News Release

Release Date: August 21, 2017

Novel Simulation Tool Improves Optimization Process for Chemical Reactors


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Chemical reactors—like fluidized beds, transport beds, and gasifiers—are critical and complex components of power generation systems that involve a variety of multiphase chemical reactions. Understanding the reactions and designing optimized reactors requires intricate modeling and simulation. A new toolset being developed by NETL multiphase flow science experts will make the optimization process faster and more efficient.

NETL modeling and simulation experts are creating a new toolset for optimizing chemical reactors with the goal of creating technologies to reduce costs and increase efficiency of coal-based power generation systems.

“The toolset has the potential to redefine how innovation comes about,” said Dr. Dirk Van Essendelft of NETL’s multiphase flow science team. “These new simulation and modeling tools will change how the technology development community conceptualizes, designs, and builds coal conversion reactors and plants that are economically attractive while reducing the environmental impact of fossil energy use.”

The NETL research team’s user-friendly simulation tool allows the user to test variables—such as flow rates, temperatures, pressures, injector positions, and others—across a range of conditions. A big advantage to the new approach is that several simulations can be run in parallel and then analyzed to discover if the conditions tested are optimal for specific reactor scenarios.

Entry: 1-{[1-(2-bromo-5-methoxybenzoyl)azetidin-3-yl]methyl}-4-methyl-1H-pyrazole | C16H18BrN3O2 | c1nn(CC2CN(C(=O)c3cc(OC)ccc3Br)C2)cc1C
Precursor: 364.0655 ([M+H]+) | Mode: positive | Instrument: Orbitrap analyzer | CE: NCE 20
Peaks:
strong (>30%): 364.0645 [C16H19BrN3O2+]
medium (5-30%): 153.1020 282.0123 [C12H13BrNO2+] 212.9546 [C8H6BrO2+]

Optimizing the design and operation of chemical reactors involves many inter-related variables, such as heat exchange, the geometric configuration of the reactor, and the complexity and type of reactions taking place. Using computational tools to investigate various reactor designs enables researchers to investigate more options in less time.

Multiphase models are the foundation of the effort. With the knowledge made available through multiphase models, experts are able to provide accurate predictions of where desired and undesired behavior occurs in the reactor, and then allow researchers to virtually design and test specific reactor designs. Although NETL’s research is focused on developing a tool for optimizing reactors used in energy systems, the technology is not limited to these applications.  

The toolset resides within NETL’s open-source MFIX system, which allows users to quickly set-up computational fluid dynamics models. Equations used to describe the reactions and interactions of multiphase flow are complex, and MFIX allows users to create computer models of reacting multiphase systems. In addition, the new toolset commands MFIX to run a broad sweep of conditions, allowing users to investigate the design space and choose the best conditions and optimal geometries.  

Using simulation tools reduces capital costs while enabling reactors to be designed and built with optimal shape and size for the feedstock—for example, biomass, natural gas, coal—and desired products. The toolset will make a positive impact on the R&D development cycle by cutting development time and costs. Currently, new industrial technologies require approximately 20–30 years using traditional development methods, and enormous capital investment and large financial risks.

Van Essendelft said the team is optimistic about the new toolset’s capabilities.

“Information gained from using the toolset will provide users the ability to analyze and understand the simulation and then make design decisions in the quickest fashion,” he said. “We’ll be providing a valuable pathway for enhancing technology development and ultimately clean energy.”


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